Apple's move apparently comes in a defense strike against Flash app shovelware, which threatens to water down the original content in the App Store with lots of existing, poor quality Flash games originally designed for the web or other mobile platforms and rebaked to work on the iPhone.

The new rule also rubs out any hope for Java or Silverlight/Mono as a common denominator for building mobile apps, preventing developers from coding apps using Java or C#/.NET and then just cross-compiling them into iPhone apps using a "translation or compatibility layer."
post #2 of 198
Good. This pleases me.
post #3 of 198
I bet Jobs was tempted to name this as the 8th tentpole

Maybe it will cause more decent upgrade pricing for CS5 suites. Classic win-win!
post #4 of 198
Quote:
the App Store are being built using the company's own naive tools and not just cross-compiled from another source.

"Native" instead or "naive"

Apple's coding platform had always been marginalized, so this will solidify it in market.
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post #5 of 198
Yeeeeeeessssssss!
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post #6 of 198
Couldn't they just add a "shovelware" section to the app store?
post #7 of 198
it's called action script not active script. wtf?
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post #8 of 198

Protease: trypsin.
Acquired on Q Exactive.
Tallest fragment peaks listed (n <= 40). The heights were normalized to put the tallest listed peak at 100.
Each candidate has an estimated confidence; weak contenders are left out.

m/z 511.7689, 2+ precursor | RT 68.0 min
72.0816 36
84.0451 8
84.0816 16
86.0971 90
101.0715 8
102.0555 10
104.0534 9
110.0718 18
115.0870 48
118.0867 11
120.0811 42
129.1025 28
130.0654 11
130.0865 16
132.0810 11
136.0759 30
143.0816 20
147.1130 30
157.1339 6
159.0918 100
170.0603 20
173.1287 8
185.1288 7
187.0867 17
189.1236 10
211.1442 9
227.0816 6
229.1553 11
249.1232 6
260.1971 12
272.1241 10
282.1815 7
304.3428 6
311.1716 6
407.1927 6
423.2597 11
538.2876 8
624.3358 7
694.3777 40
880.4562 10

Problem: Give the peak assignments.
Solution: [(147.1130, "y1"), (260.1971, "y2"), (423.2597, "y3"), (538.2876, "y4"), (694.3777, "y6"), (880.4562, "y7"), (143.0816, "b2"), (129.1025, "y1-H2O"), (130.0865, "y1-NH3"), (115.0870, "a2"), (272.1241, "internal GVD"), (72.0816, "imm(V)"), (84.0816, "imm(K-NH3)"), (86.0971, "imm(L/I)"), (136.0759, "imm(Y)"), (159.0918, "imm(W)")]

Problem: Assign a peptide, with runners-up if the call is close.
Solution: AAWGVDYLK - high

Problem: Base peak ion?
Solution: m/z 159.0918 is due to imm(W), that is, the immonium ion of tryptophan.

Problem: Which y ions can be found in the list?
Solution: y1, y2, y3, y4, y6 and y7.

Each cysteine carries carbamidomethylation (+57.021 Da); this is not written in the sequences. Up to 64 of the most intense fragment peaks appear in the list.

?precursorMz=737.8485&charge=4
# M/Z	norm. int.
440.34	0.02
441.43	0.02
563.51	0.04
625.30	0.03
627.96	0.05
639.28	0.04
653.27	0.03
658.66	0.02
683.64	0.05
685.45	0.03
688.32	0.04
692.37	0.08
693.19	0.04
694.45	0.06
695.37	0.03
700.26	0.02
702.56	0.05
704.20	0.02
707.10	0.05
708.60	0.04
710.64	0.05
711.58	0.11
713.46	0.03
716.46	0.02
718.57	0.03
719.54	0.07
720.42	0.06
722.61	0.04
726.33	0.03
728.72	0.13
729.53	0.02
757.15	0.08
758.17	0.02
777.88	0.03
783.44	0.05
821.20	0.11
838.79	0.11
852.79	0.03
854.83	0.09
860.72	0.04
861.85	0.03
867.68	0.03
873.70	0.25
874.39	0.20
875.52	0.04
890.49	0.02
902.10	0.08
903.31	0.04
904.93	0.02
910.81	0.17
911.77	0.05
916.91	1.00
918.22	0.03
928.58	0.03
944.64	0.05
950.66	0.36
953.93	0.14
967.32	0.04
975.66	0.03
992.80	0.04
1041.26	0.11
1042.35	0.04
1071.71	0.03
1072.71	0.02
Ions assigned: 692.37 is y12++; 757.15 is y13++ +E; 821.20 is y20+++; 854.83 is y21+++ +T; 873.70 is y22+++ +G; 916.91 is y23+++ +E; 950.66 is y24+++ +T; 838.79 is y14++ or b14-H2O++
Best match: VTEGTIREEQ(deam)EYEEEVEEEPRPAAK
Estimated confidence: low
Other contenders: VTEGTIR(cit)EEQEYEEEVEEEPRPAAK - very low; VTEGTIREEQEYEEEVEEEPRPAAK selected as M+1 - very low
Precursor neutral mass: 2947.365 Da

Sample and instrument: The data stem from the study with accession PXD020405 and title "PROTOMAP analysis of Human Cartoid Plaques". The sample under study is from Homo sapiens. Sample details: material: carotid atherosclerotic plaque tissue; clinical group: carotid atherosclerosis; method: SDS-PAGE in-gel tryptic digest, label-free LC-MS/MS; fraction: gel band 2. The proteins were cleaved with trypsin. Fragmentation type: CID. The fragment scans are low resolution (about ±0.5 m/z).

.....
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post #9 of 198
Apple is guaranteeing they will not be the industry standard platform, once again.

Quote:
The news should come as a crushing blow to Adobe, which has been working furiously to develop its Flash to iPhone cross compiler as the key new feature for Flash Professional in CS5. It also erases Adobe's strategy to push mobile and web development toward Flash while still leveraging compatibility with the iPhone OS.

Are you kidding me? Adobe is jumping for joy. Apple just removed themselves as a real contender for vertical markets and multi-platform apps.
post #10 of 198
I have to admit, it's actually quite funny. This has got to be pi**ing off the bigwigs at Adobe. Jobs really has his sniper-scope pointed directly at Flash.

I know from Adobe's perspective it would make it easier for Flash designers to create iPhone apps. I always thought this was a bit fishy. I never used their Flash-port tool. Does the designer have access to the lower level code that is generated? I bet Adobe would slip something in there with no one's knowledge to override the App store guidelines.
post #11 of 198
Whatever it is that Apple wants Adobe to do, Adobe is about to do it, and they will probably have to do it for free.
I just want to know what it is.
post #12 of 198

Apple has earned the right to behave like South Park's Eric Cartman! You're bustin my balls! Or, Futurama's Bender.

Apple to Adobe: Ya wana live in my house you gotta live by my rules or kiss my shinny metal iPad a..!

Cheers to Apple for sticking it to the man. I mean the middle man.

Also, I believe it's "Actionscript" NOT "Activescript". But who cares anymore. Maybe it's Antiquatedscript.

OS4 is balls-to-the-wall! Really!


Edited by connector - 4/30/12 at 10:10pm
post #13 of 198
Quote:
Originally Posted by sflocal View Post

I have to admit, it's actually quite funny. This has got to be pi**ing off the bigwigs at Adobe. Jobs really has his sniper-scope pointed directly at Flash.